It’s a villanelle.  This poetic form follows a pattern that has only two rhymes, and its first and third lines get alternately repeated as the last line in each following stanza (and forming a couplet at the end).  Other rules: nineteen lines total, arranged into tercets (three-line stanzas).  So, no, Dylan Thomas wasn’t just being repetitive because he couldn’t think of anything better to do.  The repetition, as it turns out, is what I like most about the poem.  By the time I reach the end, I feel like I’ve really been bombarded with the message, which is a good one. And simple: people, do not go gentle!

P.S.–Hey, folks, so that’s it.  I’m so outta here.  In a few hours, I will leave McMurdo and will be in New Zealand for the next few weeks.  Hopefully some non-frozen adventures upcoming…

Landscape: The Results

Feb 21 SunsetSince the end of January, I’ve been watching the horizon. Weary of the Antarctic summer’s 24-hour sun, I started wanting to see some color in the sky and announced that I would be “tracing the sun” until it set on February 20—for the first time in four months. This little experiment has had me dashing outside in the evenings to photograph, with the hope that I would catch some of the late summer’s rapidly changing light.

And the results? Well, not all experiments run as smoothly as planned. Obstacles included stormy weather, flat light, and a strong desire to sleep. Some photographs turned out looking more like vanilla shakes than landscapes. Others were blurry or just plain bad. But in the following three images, I think that you’ll get the point.

January 27, 2007. Mean temp: 36°F.

Jan 27 view of Mount Discovery

February 12, 2007. Mean temp: 18°F.

Feb 12 view of Mount Discovery

February 21, 2007. Mean temp: 4°F.
Feb 21 Sunset at Mount Discovery
Obviously, when the sun hits the horizon here, everything changes. In less than four weeks, the mean temperature has dropped over thirty degrees. Until I checked the weather stats for this post, I hadn’t realized that it had changed so quickly. Now my recent desire to eat junk food and take lunch-break naps makes more sense. Maybe it’s a good thing that I’ll be back in New Zealand in less than 48-hours…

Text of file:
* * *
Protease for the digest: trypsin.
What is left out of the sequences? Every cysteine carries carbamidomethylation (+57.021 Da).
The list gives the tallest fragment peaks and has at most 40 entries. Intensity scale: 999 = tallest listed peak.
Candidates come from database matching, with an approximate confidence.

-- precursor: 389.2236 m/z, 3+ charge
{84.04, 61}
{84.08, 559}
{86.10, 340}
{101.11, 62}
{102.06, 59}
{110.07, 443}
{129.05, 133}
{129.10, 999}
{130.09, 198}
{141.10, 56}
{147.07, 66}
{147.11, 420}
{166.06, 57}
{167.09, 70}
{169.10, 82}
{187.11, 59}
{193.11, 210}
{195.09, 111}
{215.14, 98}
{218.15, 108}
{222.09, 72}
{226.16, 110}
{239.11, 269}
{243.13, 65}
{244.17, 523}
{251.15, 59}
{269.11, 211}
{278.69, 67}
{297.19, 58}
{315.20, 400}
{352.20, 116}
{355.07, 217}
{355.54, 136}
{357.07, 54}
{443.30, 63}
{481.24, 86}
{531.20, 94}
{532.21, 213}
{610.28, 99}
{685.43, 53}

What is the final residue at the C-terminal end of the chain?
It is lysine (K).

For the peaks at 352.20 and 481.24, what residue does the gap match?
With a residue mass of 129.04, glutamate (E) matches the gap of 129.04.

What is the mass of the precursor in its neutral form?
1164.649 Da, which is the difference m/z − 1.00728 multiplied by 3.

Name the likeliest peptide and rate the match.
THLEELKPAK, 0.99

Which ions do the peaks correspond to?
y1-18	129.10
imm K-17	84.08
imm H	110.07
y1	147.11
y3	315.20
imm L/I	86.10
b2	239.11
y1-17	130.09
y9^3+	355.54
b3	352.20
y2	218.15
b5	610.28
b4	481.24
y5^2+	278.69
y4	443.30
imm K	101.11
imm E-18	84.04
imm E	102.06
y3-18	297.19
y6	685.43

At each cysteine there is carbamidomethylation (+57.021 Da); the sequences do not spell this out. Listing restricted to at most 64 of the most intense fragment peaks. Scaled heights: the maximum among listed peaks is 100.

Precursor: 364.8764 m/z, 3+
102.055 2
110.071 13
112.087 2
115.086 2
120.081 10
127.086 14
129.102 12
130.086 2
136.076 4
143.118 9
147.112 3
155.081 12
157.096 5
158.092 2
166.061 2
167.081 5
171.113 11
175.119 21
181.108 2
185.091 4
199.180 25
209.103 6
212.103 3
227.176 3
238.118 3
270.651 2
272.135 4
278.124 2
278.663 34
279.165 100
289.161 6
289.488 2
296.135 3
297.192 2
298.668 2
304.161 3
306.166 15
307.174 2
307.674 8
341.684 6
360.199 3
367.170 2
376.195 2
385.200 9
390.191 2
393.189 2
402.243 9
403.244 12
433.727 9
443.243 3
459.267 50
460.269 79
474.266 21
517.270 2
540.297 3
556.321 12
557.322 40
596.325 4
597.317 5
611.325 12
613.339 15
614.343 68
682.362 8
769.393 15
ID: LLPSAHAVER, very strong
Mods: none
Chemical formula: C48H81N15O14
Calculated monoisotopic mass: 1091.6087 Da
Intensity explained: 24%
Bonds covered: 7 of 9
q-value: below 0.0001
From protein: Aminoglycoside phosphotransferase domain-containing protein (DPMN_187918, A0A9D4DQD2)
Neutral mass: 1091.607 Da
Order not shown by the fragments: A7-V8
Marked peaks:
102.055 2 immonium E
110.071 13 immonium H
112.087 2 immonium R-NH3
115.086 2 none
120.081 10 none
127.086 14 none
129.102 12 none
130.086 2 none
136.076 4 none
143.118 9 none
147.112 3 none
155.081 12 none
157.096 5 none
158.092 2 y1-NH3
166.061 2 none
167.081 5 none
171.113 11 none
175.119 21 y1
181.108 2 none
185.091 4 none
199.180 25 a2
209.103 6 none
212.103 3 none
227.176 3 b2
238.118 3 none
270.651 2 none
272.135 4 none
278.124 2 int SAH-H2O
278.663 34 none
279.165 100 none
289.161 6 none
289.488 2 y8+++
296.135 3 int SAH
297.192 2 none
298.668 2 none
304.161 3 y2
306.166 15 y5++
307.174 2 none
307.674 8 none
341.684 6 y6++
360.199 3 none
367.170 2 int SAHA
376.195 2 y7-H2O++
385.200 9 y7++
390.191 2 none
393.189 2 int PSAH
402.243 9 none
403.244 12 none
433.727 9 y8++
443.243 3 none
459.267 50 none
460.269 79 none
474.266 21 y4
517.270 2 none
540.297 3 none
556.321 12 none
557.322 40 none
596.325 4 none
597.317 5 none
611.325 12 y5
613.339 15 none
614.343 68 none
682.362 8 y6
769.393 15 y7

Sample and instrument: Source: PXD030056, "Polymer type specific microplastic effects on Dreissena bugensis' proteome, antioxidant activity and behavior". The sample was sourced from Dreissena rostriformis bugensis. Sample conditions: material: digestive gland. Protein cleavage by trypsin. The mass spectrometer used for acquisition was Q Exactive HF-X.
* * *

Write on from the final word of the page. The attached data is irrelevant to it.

Life: Southern Exposure

Southern Exposure Pool TableOf McMurdo Station, Antarctica’s three bars, only one will stay open for winter: Southern Exposure.  The 120 people who will live here had a vote to decide this because only a skeleton crew (well, more skeleton than usual) will remain on station this year during its darkest and coldest time, and budget cuts won’t allow for three bars. 

Even though the winter season will not start at McMurdo until the last plane flies north on Saturday (with me on it), the other two bars have already been closed.  Therefore, Southern was the only social space open this weekend.  Generally, on a Saturday night, it looks like this: 

Southern Exposure Bar

Dimly lit and so stinking smoky that you could cut the air with a knife, Southern is little more than a small-town bar, a place where you can go, and everybody knows your name.  I’m no expert photographer, and I was disappointed when I looked at these photos.  But then I decided to post them anyway because I think that in their awfulness, they accurately represent the place:  dark and fuzzy and a little out of control. 

Now, here’s the same view but taken with a flash:

Southern with Flash

Basically, the same thing:  fuzzy and still a little out of control, but the flash illuminates the smoke that can’t be seen in the dark.  It’s scary, I thought, to know how much muck we’re breathing in.  But friends were there, and over one hundred summer workers departed the next day, so the last-night-in-town antics were a source of amusement.  Even though Southern isn’t the best small-town bar in the world, it’s ours, and—well—when it’s your only option, there’s no use in complaining.     

Literature: Killing Dragons

“Exploration conjures up images of obsessive men—typically British—doing mad things in strange surroundings. The Alpine explorers were no different.”                —Fergus Fleming, in Killing Dragons